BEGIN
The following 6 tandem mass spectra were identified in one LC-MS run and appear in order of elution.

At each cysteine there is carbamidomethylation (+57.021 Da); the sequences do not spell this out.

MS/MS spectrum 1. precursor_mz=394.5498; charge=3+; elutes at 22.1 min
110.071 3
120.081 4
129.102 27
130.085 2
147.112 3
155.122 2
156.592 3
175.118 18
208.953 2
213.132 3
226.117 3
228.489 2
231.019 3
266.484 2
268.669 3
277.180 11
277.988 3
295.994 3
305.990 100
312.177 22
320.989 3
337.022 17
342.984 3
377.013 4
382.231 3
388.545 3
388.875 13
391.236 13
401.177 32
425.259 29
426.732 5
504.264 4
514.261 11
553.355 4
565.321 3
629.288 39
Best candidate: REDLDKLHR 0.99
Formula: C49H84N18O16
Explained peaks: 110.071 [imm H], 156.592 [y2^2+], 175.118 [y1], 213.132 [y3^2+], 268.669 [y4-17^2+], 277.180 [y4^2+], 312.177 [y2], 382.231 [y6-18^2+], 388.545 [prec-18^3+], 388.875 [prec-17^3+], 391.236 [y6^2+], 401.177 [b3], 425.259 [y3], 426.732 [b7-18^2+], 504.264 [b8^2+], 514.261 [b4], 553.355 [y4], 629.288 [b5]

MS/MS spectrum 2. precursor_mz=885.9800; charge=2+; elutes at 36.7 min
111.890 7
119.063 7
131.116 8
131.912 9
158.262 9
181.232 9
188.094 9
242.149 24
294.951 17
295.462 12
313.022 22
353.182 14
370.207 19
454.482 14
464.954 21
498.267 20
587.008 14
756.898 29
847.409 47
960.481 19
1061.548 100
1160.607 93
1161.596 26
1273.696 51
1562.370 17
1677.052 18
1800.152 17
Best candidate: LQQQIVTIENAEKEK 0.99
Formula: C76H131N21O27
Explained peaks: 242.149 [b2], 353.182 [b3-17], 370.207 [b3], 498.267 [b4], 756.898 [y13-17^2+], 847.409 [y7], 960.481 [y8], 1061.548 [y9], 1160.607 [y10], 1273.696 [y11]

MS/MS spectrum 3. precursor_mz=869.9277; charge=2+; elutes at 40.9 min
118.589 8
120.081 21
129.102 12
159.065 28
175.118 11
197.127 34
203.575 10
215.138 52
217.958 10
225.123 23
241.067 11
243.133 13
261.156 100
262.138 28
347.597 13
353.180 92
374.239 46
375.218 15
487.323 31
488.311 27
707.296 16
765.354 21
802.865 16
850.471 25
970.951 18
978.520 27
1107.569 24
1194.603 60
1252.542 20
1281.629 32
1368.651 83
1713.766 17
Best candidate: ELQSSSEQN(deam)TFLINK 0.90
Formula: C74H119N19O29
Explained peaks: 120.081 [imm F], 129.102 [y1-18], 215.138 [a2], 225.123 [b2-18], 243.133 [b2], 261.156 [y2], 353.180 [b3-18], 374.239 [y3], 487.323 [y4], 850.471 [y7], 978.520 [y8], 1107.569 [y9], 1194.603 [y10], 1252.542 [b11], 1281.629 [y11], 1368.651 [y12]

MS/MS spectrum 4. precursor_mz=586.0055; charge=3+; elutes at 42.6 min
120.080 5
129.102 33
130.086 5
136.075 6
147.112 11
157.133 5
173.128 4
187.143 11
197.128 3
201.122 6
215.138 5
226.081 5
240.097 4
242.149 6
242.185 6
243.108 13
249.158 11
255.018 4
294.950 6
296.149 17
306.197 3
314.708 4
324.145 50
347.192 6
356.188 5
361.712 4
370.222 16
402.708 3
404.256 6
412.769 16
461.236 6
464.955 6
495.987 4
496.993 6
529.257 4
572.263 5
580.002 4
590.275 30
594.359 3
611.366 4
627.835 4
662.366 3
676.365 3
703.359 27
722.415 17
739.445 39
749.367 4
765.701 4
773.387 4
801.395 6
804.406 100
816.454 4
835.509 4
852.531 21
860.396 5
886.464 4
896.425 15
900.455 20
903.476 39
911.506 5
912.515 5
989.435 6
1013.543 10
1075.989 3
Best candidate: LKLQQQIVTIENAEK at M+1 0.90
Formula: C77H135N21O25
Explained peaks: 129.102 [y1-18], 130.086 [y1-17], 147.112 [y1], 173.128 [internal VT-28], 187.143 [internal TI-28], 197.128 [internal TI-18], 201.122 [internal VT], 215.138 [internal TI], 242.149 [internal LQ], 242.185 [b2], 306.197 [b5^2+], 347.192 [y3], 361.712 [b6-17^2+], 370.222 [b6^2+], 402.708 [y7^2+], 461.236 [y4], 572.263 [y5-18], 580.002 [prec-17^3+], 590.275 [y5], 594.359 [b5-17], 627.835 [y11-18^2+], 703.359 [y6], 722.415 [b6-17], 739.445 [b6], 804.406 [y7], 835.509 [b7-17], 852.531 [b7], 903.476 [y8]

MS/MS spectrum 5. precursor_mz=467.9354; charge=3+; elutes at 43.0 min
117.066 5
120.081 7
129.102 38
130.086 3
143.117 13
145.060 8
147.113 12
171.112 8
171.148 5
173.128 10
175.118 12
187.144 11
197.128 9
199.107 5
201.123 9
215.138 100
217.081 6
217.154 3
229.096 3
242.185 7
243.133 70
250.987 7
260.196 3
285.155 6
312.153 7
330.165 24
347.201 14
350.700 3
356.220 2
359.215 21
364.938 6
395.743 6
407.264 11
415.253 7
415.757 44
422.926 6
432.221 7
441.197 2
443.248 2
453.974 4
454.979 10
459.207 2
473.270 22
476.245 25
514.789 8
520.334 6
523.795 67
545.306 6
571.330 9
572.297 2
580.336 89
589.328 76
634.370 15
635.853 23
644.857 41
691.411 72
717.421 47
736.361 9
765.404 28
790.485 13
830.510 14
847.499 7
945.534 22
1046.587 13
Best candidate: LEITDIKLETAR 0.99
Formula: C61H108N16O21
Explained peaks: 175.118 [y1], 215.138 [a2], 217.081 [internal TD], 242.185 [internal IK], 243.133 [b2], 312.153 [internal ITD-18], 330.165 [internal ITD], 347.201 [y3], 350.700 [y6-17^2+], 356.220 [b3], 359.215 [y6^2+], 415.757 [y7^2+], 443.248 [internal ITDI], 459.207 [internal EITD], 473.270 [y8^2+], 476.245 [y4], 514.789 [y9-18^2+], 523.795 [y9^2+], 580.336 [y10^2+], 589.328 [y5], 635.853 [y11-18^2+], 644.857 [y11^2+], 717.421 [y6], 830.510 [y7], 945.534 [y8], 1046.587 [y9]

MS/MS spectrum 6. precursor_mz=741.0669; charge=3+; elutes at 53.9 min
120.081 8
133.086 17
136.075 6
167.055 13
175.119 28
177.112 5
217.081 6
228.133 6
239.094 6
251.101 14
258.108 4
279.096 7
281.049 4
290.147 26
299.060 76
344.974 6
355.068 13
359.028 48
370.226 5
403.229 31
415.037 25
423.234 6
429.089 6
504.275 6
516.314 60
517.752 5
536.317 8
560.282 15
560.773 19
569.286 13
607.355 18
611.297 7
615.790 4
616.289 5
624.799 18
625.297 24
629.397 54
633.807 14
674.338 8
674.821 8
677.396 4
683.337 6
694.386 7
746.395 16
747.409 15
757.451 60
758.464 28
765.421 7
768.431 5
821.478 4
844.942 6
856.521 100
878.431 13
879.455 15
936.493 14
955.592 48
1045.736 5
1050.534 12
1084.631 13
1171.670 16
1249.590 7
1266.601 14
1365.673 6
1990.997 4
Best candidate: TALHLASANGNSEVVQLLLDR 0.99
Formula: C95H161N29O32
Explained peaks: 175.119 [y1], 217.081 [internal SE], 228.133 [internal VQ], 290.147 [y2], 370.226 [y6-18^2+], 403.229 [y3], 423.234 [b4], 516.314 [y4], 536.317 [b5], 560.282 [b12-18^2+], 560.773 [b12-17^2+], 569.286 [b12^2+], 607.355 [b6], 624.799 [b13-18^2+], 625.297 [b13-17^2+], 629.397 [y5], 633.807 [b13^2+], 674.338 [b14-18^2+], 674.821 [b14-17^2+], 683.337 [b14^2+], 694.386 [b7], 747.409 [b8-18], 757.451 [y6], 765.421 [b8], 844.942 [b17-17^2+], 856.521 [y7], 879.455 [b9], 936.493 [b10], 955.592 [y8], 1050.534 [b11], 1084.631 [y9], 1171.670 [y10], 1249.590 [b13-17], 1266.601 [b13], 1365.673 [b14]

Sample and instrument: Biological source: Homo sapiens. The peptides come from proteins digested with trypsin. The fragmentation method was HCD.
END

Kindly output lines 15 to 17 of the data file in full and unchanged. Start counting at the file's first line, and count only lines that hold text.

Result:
228.489 2
231.019 3
266.484 2